Did you face any expectations or pressures from the label? Or were you completely free?
We always have free hand. If they even try get pressure upon us it just wouldn’t work. We would ignore it. We always have to close all the doors around us and inside the creation of the songs is only the five members of the band and noone else. We can’t think about any expectations or other people’s opinions or sales figures anything like that. It would totally fuck up the whole process. We just have to let it come out the way it comes and make it perfect for ourselves in the first place. Then we will see, when it’s put out, what other people think. But we expect no pressure from any time.
The first single “No One There” got on second place in Finland. Why did you choose the last song of the record and the longest one as a single?
This was a hard decision. There were a lot of songs that could have been the single. But we wanted a song that keeps the right picture of the album as a whole. For example, to pick a song like “Neverlasting” would have probably given a more brutal picture about the album. This “No One There” song – on the single it’s only four minutes, we cut it down a little bit – was a song we could agree on and now when it’s out we see that it’s maybe one of the melodicwise most difficult songs on the album. Maybe it was a little mistake we made there but we are not a single hit band anyway, so we just don’t give a fuck in the end. We want to concentrate on the album more and hope that people check it out without looking into the single song that much.
I would never expect a Sentenced single to get on the second place in Germany. Why do you think there are these differences between Germany and Finland concerning the music tastes of the people?
Well, Finland is quite a pretty extreme country. It seems that people are very fond of expressing negative feelings with a hard sound. You could also call Metal mainstream in Finland. There are so many metal bands that are doing very well in the charts. It seems that it’s the most favorite thing of Fins to listen to this kind of music and also to make this kind of music. There are not many disco bands or something like that that are having succes outside Finland or even in Finland. Maybe it’s different here in Germany.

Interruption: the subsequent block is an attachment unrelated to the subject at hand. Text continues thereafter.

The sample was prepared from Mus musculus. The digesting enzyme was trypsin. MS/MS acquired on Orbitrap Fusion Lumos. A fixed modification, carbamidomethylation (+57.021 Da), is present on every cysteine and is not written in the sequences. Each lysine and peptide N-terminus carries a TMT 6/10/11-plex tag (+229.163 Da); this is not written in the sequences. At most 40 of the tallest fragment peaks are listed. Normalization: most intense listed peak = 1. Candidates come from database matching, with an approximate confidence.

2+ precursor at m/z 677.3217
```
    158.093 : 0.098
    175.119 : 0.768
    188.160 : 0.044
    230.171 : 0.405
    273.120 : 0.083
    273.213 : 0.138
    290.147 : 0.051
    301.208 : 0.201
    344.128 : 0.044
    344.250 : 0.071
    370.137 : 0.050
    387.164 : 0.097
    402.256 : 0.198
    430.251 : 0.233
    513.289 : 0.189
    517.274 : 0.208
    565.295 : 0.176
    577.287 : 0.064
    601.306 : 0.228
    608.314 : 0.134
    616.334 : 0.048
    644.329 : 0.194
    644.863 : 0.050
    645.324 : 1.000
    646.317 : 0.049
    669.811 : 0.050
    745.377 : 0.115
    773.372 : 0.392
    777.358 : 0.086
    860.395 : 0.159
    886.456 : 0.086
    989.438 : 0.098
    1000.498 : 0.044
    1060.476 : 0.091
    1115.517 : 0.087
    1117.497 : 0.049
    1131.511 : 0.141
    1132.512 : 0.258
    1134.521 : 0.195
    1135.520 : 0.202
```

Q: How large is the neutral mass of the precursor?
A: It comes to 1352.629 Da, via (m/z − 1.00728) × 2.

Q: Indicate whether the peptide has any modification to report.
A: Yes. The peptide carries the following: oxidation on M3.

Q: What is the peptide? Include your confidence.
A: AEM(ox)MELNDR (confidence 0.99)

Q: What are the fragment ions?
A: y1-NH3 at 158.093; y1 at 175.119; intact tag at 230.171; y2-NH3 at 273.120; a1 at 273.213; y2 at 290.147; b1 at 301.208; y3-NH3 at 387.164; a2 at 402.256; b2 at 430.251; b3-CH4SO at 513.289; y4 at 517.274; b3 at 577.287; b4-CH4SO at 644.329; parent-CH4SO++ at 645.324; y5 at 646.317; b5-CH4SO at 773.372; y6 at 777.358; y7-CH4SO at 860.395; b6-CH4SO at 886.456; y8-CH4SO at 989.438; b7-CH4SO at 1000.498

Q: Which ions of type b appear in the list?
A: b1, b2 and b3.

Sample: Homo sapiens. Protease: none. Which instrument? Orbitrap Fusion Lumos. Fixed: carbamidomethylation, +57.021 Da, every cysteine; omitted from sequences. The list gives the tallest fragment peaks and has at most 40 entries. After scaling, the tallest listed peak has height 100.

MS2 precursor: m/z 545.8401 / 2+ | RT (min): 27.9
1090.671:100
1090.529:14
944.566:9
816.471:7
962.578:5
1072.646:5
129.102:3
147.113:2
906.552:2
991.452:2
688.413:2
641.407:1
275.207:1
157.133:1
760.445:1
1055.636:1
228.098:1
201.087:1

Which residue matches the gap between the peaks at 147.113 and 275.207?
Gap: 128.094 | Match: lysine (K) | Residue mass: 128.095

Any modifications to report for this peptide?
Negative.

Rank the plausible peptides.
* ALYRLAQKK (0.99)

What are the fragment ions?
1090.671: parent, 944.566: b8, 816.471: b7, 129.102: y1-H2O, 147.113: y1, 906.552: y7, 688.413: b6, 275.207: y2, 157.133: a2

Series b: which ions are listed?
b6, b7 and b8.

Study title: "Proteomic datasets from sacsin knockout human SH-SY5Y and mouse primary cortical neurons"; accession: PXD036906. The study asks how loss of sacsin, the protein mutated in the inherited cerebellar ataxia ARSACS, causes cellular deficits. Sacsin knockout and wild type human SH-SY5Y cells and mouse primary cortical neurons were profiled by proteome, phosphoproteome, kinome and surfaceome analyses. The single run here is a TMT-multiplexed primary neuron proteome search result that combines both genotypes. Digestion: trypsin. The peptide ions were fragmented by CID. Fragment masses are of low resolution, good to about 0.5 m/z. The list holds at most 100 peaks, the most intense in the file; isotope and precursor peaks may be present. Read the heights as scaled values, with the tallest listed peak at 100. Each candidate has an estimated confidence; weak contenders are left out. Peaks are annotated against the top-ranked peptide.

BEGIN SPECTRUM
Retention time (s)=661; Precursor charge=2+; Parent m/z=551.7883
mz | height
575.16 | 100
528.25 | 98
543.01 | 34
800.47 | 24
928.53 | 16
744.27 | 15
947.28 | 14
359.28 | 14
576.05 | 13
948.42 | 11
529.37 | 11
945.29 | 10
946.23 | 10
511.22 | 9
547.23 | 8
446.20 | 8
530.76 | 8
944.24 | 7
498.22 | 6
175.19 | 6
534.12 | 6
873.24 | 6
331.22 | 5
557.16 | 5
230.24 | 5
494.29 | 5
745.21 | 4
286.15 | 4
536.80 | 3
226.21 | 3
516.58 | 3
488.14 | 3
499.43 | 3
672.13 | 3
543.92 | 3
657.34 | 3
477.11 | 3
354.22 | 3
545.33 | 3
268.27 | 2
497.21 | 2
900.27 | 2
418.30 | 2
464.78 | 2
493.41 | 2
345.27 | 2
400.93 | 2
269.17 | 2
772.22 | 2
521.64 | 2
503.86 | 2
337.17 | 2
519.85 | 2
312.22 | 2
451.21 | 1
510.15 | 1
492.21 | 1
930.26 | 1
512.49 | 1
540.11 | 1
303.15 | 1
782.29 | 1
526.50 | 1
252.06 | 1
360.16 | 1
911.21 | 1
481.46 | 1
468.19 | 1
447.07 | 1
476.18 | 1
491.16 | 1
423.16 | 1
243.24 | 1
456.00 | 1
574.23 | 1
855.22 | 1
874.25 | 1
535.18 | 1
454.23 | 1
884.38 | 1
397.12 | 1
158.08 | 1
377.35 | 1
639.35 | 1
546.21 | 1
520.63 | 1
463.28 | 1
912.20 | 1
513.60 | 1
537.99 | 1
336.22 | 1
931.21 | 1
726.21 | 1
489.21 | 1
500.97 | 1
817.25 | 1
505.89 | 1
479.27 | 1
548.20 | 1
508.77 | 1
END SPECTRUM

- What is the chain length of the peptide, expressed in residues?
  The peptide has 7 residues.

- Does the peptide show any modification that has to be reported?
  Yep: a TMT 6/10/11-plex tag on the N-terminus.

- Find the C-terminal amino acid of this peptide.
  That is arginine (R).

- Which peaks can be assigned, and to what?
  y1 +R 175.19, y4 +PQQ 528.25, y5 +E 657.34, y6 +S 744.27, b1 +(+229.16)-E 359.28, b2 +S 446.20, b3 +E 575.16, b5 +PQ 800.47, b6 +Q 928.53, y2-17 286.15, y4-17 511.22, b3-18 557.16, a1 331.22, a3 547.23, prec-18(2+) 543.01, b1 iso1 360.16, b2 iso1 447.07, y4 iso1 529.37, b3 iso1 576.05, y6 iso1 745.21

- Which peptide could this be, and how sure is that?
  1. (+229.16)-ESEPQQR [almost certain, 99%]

Yeah, it’s the other way round. On “Crimson” I had this impression that the lyrics were more positive in the Sentenced way. They were not positive but compared to other Sentenced ones they were rather positive. But this time they go back to that suicide thing, having lots of black humour inside.
We have lots of different songs and atmospheres on the album we figured up the lyrics had to be that way as well. And there songs that are lyricwise almost philosophic and at the same time there are songs as you said that are based on black humour like “Excuse Me While I Kill Myself” and “The Luxury Of A Grave”. There are also songs that are more serious and gloomy. And on the other hand again almost joyful and happy songs, at least considering we are talking about Sentenced here (laughs), but each songs in a way deals with human life just on different points of view. We just wanted to have a huge variety of texts in there.
This time you worked once more with Hiili Hiilesmaa. How big was his impact on the record?
I would say his impact is mostly in the sound that you’ve heard. There weren’t so many things that were changed, you know arrangements or melodies or things like that. For creating an original sound Hiili is someone great at. He was also kicking our asses in the studio as we were losing our nerves. And when things were going perfectly he was keeping us at our best and he wouldn’t let go any carelessness in the playing. It had to be really tight. I think it wouldn’t be possible for us at this point to go to a studio without a producer because our nerves maybe last two seconds and after that it runs away from our heads and we have to have some dictator in the studio who keeps us under form and sees that everything is done as good as possible.
Well, final question, do you still face comparisons with H.I.M.?
No, not really that much. I wouldn’t agree on this. The relation between our and their music is quite small actually. I would say that we created that kind of sound on the “Amok” album which was in ’95 and to be compared to a band that is much younger than we are is pretty frustrating. But everyone can think what they like but we don’t give a fuck in the end (laughs).
With these words of discontent I had to end the interview because I had to go. But so Sami could take a small lunch break.